• Concern for materiality, spatiality, liminality and temporality in control, discipline and surveillance;
  • Critical perspectives on new work practices and the emergence of control;
  • The rise of terrorism (often in the city) and challenges for control and surveillance in the public and private spaces;
  • Accomplishments and failures of control and surveillance;
  • The role of risk-management culture and risk-management tools in the emergence of surveillance capitalism and its material, corporeal, spatial and temporal forms;
  • Relations between control and surveillance in new work practices and governance;
  • The disciplinary nature of control and surveillance in new work practices;
  • New work and collaborative practices (e.g. coworkers, digital nomads, makers, hackers);
  • Managerial and leadership techniques of control and surveillance.

Submissions

Please submit papers through the journal’s online submission system, SAGE track, by visiting http://mc.manuscriptcentral.com/orgstudies. Create your user account (if you have not done so already), and for “Manuscript Type,” choose the corresponding Special Issue. All papers that enter the review process will be double-blind reviewed, following the journal’s normal review process and criteria. You may submit papers for this Special Issue through SAGE Track until August 31st 2018.

For further information about this CFP, please contact:

oscontrolwork@gmail.com

For administrative support and general queries, please contact:

Sophia Tzagaraki, Managing Editor, Organization Studies: osofficer@gmail.com.

 

Indicative references

Bauman, Z., & Lyon, D. (2013). Liquid surveillance: a conversation. New York: John Wiley & Sons.

Beck, U. (1992). Risk society: Towards a new modernity (Vol. 17). Thousand Oaks, CA: Sage.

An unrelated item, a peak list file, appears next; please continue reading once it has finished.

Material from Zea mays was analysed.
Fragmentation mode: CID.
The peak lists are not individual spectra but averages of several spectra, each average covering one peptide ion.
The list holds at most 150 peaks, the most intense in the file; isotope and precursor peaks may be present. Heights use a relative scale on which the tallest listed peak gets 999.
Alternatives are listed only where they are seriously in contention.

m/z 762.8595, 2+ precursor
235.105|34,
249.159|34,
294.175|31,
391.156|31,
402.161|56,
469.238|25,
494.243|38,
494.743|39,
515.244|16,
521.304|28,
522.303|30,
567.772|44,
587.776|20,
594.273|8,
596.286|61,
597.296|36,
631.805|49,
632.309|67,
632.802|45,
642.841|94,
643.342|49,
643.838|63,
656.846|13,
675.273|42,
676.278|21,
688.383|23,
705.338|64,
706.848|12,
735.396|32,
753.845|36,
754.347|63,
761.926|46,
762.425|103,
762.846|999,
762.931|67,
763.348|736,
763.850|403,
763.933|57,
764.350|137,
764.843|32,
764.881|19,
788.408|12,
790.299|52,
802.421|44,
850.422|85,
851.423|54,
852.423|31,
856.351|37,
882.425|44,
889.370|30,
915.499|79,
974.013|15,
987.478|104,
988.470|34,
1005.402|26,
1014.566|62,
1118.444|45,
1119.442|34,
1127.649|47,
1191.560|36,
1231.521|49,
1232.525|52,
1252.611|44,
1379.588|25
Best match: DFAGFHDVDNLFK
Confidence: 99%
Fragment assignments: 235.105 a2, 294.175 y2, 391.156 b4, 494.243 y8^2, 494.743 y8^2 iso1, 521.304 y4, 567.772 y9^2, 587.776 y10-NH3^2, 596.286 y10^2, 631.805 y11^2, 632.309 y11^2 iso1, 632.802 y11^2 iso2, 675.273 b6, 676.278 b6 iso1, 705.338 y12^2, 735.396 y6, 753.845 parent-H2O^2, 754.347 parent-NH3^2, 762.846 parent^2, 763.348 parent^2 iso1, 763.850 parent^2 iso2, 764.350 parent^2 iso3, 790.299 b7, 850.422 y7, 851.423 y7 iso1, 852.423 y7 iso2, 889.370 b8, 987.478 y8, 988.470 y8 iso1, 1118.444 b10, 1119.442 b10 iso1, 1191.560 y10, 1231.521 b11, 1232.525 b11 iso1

Beyes, T., Steyaert, C. (2012). Spacing organization: non-representational theory and performing organizational space.  Organization, 19(1): 45-61

Boxenbaum, E., Jones, C., Meyer, R., & Svejenova, S. (2015). The Material and Visual Turn in Organization Theory: Objectifying and (Re)acting to Novel Ideas. Call for Papers, Special Issue of Organization Studies, http://oss.sagepub.com/content/35/10/1547.extract.

Brivot, M. and Gendron, Y. (2011). Beyond panopticism: on the ramifications of surveillance in a contemporary professional setting. Accounting, Organizations and Society 36(3), 135–155.

Carlile, P. R., Nicolini, D., Langley, A., & Tsoukas, H. (Eds.). (2013). How matter matters: Objects, artifacts, and materiality in organization studies. OUP Oxford.

Dale, K. (2005). Building a social materiality: Spatial and embodied politics in organizational control. Organization, 12, 649–678.

Dale, K., & Burrell, G. (2008). The spaces of organisation and the organisation of space: Power, identity and materiality at work. Basingstoke: Palgrave Macmillan

de Vaujany, F. X., & Mitev, N. (2015). The post-Macy paradox, information management and organizing: Good intentions and a road to hell? Culture & Organization, http://dx.doi.org/10.1080/14759551.2015.1103242.